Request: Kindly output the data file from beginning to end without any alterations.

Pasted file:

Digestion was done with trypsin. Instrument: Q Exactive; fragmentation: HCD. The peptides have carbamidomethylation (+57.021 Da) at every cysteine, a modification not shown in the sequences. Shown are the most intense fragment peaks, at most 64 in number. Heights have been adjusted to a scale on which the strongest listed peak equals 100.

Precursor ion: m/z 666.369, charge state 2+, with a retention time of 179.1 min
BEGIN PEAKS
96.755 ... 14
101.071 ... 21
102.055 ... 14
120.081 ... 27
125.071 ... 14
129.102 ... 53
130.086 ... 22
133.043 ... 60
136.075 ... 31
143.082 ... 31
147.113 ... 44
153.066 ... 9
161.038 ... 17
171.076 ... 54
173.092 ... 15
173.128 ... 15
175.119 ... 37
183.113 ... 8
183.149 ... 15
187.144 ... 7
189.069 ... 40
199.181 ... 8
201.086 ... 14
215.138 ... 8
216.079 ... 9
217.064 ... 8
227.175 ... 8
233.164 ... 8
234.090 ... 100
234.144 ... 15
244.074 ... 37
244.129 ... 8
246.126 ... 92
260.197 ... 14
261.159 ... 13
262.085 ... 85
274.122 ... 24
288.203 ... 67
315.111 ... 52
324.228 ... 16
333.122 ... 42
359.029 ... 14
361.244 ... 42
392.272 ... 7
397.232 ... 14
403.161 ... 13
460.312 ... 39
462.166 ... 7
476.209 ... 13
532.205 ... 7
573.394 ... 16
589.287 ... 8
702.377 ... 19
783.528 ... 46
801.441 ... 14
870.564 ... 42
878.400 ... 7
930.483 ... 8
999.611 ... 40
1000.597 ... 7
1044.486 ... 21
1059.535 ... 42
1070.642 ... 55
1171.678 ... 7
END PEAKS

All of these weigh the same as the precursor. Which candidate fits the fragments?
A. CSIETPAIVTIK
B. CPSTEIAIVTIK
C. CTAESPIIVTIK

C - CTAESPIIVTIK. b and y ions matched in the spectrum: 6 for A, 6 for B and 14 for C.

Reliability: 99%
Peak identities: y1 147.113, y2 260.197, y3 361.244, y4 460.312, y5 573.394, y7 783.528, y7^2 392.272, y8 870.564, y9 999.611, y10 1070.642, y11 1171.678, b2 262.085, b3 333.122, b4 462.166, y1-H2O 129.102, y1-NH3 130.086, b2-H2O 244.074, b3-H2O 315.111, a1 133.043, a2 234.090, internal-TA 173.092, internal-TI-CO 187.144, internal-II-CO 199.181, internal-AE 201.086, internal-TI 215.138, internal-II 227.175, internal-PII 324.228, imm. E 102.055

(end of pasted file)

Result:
Digestion was done with trypsin. Instrument: Q Exactive; fragmentation: HCD. The peptides have carbamidomethylation (+57.021 Da) at every cysteine, a modification not shown in the sequences. Shown are the most intense fragment peaks, at most 64 in number. Heights have been adjusted to a scale on which the strongest listed peak equals 100.

Precursor ion: m/z 666.369, charge state 2+, with a retention time of 179.1 min
BEGIN PEAKS
96.755 ... 14
101.071 ... 21
102.055 ... 14
120.081 ... 27
125.071 ... 14
129.102 ... 53
130.086 ... 22
133.043 ... 60
136.075 ... 31
143.082 ... 31
147.113 ... 44
153.066 ... 9
161.038 ... 17
171.076 ... 54
173.092 ... 15
173.128 ... 15
175.119 ... 37
183.113 ... 8
183.149 ... 15
187.144 ... 7
189.069 ... 40
199.181 ... 8
201.086 ... 14
215.138 ... 8
216.079 ... 9
217.064 ... 8
227.175 ... 8
233.164 ... 8
234.090 ... 100
234.144 ... 15
244.074 ... 37
244.129 ... 8
246.126 ... 92
260.197 ... 14
261.159 ... 13
262.085 ... 85
274.122 ... 24
288.203 ... 67
315.111 ... 52
324.228 ... 16
333.122 ... 42
359.029 ... 14
361.244 ... 42
392.272 ... 7
397.232 ... 14
403.161 ... 13
460.312 ... 39
462.166 ... 7
476.209 ... 13
532.205 ... 7
573.394 ... 16
589.287 ... 8
702.377 ... 19
783.528 ... 46
801.441 ... 14
870.564 ... 42
878.400 ... 7
930.483 ... 8
999.611 ... 40
1000.597 ... 7
1044.486 ... 21
1059.535 ... 42
1070.642 ... 55
1171.678 ... 7
END PEAKS

All of these weigh the same as the precursor. Which candidate fits the fragments?
A. CSIETPAIVTIK
B. CPSTEIAIVTIK
C. CTAESPIIVTIK

C - CTAESPIIVTIK. b and y ions matched in the spectrum: 6 for A, 6 for B and 14 for C.

Reliability: 99%
Peak identities: y1 147.113, y2 260.197, y3 361.244, y4 460.312, y5 573.394, y7 783.528, y7^2 392.272, y8 870.564, y9 999.611, y10 1070.642, y11 1171.678, b2 262.085, b3 333.122, b4 462.166, y1-H2O 129.102, y1-NH3 130.086, b2-H2O 244.074, b3-H2O 315.111, a1 133.043, a2 234.090, internal-TA 173.092, internal-TI-CO 187.144, internal-II-CO 199.181, internal-AE 201.086, internal-TI 215.138, internal-II 227.175, internal-PII 324.228, imm. E 102.055